A future of freedom for robots?

/ Source: The Associated Press

Robots might one day be smart enough to demand emancipation from their human owners, raising the prospects they'll have to be treated as citizens, according to a speculative paper released by the British government.

Among the warnings: a "monumental shift" could occur if robots were developed to the point where they could reproduce, improve or think for themselves.

"Correctly managed, there is a very real possibility for increased labor output and greater intelligence to be provided by robots that will ultimate lead to greater human prosperity and an improvement of the human condition," it said.

However, it warned that robots could sue for their rights if these were denied to them.

Should they prove successful, the paper said, "states will be obligated to provide full social benefits to them including income support, housing and possibly robo-healthcare to fix the machines over time."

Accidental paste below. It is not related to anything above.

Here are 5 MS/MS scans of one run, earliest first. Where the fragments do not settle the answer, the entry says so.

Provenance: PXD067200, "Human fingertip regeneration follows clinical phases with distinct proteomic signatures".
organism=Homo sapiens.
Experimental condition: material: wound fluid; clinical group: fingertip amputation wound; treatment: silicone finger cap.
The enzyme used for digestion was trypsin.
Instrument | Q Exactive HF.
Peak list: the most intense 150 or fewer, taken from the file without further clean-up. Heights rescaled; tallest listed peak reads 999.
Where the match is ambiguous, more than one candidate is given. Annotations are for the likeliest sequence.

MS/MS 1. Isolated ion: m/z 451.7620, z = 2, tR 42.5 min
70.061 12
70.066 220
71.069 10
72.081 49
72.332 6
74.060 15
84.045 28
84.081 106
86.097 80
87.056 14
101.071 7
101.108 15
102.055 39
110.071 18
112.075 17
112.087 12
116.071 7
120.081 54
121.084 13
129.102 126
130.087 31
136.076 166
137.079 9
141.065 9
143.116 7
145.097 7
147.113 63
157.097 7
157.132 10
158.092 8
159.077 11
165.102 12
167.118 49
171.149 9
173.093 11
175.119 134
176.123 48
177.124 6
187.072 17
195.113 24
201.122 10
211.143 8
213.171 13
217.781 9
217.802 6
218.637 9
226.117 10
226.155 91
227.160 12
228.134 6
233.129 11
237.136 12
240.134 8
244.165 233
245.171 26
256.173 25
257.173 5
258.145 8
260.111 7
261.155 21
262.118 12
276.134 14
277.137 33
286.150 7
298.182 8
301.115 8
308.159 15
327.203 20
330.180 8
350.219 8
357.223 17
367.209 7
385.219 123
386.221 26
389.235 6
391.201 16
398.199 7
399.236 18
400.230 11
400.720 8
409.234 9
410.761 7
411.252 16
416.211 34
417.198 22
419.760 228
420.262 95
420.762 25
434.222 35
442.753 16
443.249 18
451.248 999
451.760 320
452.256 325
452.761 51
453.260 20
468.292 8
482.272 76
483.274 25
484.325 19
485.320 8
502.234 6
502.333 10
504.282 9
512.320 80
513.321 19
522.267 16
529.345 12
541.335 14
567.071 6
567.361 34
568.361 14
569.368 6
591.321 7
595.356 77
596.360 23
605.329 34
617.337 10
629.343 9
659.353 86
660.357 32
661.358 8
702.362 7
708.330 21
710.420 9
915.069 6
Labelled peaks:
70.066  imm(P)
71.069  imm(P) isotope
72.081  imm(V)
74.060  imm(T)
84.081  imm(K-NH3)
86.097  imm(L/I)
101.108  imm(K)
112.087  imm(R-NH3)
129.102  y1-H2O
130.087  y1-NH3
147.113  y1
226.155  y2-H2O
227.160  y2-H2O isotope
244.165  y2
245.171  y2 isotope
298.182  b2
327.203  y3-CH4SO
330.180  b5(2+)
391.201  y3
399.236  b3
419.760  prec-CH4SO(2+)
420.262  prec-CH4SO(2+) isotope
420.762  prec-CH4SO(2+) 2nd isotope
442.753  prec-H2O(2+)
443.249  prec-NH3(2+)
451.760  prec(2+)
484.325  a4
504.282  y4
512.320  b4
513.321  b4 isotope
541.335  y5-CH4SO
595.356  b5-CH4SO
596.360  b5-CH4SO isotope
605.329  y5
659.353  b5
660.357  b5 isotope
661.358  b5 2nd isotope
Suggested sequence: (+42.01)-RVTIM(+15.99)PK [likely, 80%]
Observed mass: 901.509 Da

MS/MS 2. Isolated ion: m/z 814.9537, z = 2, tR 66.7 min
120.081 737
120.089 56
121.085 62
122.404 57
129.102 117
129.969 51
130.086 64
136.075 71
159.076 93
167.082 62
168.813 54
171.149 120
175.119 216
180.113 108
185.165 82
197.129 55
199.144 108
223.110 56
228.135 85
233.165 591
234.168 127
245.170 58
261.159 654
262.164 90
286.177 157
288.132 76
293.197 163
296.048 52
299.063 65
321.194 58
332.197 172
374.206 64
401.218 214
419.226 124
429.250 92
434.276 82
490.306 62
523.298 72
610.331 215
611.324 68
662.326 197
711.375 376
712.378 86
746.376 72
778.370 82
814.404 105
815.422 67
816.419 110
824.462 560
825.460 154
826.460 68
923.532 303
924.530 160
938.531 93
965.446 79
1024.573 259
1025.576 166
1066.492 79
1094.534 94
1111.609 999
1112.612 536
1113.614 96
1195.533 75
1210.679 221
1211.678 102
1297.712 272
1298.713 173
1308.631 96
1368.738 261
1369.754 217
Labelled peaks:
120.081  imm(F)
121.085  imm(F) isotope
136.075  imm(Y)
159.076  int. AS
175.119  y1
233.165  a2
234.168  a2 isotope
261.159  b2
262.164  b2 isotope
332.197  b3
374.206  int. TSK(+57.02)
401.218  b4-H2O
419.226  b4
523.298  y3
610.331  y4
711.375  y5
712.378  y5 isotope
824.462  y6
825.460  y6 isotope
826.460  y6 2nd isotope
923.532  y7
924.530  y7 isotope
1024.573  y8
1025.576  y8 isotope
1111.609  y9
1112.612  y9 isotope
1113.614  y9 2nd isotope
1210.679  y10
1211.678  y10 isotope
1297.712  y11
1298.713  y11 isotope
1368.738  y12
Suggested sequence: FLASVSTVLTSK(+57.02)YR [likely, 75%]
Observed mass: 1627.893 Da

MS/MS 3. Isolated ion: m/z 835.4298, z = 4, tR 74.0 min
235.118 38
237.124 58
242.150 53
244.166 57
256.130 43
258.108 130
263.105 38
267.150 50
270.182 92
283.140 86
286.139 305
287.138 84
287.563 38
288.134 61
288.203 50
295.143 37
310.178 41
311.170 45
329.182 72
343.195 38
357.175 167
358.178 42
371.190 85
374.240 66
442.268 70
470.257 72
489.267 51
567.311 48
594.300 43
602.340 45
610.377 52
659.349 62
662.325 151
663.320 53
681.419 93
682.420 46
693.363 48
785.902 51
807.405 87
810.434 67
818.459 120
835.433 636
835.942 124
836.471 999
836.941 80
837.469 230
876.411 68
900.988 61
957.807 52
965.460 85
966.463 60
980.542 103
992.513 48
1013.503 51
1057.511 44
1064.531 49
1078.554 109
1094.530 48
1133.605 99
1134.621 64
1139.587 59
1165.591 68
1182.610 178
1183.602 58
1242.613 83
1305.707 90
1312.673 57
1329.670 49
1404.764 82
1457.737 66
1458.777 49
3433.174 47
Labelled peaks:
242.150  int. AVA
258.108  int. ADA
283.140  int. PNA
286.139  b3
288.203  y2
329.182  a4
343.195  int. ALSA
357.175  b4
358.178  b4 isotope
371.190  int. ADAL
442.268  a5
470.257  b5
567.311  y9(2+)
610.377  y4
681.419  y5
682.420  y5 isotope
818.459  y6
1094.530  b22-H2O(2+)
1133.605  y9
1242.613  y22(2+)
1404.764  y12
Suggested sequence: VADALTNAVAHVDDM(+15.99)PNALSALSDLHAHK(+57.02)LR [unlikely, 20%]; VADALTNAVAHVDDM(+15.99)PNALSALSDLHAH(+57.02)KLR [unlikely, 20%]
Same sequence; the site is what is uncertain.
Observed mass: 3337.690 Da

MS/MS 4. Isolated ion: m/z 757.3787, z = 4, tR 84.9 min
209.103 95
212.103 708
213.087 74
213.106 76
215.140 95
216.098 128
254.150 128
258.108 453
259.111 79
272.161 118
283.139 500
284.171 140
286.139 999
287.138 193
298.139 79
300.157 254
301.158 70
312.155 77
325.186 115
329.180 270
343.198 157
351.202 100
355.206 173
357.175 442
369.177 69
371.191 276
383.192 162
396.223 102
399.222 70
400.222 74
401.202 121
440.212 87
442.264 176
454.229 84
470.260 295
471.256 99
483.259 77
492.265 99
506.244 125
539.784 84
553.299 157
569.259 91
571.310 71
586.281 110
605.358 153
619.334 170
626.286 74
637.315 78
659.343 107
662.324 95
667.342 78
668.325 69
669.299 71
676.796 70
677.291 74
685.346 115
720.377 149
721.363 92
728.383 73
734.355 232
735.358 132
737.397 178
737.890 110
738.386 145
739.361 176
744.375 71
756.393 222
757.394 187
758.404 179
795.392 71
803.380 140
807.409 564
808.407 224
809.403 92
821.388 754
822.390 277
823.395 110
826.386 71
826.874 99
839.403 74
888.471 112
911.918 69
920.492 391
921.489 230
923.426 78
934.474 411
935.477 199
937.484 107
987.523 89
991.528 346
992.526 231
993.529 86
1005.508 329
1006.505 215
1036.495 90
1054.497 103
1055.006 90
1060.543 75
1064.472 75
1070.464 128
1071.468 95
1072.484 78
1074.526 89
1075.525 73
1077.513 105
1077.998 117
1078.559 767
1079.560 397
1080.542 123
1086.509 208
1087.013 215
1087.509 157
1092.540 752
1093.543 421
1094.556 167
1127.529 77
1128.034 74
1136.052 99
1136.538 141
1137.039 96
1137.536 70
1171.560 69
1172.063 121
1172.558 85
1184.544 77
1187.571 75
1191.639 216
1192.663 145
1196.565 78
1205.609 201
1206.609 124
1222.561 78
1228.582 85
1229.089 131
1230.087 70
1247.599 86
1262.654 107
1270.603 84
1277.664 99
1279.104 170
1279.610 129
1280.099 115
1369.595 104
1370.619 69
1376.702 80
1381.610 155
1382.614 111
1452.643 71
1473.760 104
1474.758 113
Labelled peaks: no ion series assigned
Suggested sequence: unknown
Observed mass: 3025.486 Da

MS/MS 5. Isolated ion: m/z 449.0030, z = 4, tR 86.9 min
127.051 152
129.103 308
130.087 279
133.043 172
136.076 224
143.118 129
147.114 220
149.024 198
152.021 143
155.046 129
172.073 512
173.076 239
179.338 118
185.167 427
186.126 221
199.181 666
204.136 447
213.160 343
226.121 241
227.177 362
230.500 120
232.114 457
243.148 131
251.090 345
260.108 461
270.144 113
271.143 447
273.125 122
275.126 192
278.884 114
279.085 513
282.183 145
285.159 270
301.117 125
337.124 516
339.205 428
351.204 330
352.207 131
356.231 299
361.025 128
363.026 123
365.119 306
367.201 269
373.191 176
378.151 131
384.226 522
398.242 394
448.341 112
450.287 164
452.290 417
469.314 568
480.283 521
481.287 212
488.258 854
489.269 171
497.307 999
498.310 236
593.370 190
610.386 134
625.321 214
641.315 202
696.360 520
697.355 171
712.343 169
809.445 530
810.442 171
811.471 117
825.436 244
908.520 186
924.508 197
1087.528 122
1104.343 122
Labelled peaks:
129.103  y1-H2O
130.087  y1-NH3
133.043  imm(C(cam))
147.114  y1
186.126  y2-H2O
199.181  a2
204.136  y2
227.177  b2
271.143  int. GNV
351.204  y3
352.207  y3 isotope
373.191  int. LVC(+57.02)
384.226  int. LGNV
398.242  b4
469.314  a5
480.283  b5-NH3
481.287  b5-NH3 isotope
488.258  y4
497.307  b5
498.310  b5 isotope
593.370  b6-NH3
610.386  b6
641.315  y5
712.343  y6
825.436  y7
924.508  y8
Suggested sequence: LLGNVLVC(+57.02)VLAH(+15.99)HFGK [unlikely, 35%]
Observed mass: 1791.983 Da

The paper did not address the likelihood such a rights-seeking robot would be developed, and it predicted the issue would not come up for at least another 20 years.

But innovations raised in other papers issued Wednesday, including artificial retinas and drugs for dramatically lengthened lifespans, were thought to be only a decade away.

The research, commissioned by the U.K. Office of Science and Innovation's Horizon Scanning Center, looks ahead to the year 2056 to identify issues "of potentially significant impact or opportunity." It was put together by British research company Ipsos-MORI, the consultancy Outsights and the American-based Institute for the Future.

"We're not in the business of predicting the future, but we do need to explore the broadest range of different possibilities to help ensure government is prepared in the long term and considers issues across the spectrum in its planning," said Sir David King, the government's chief scientific adviser.

The papers, he added, "are aimed at stimulating debate and critical discussion to enhance government's short and long term policy and strategy."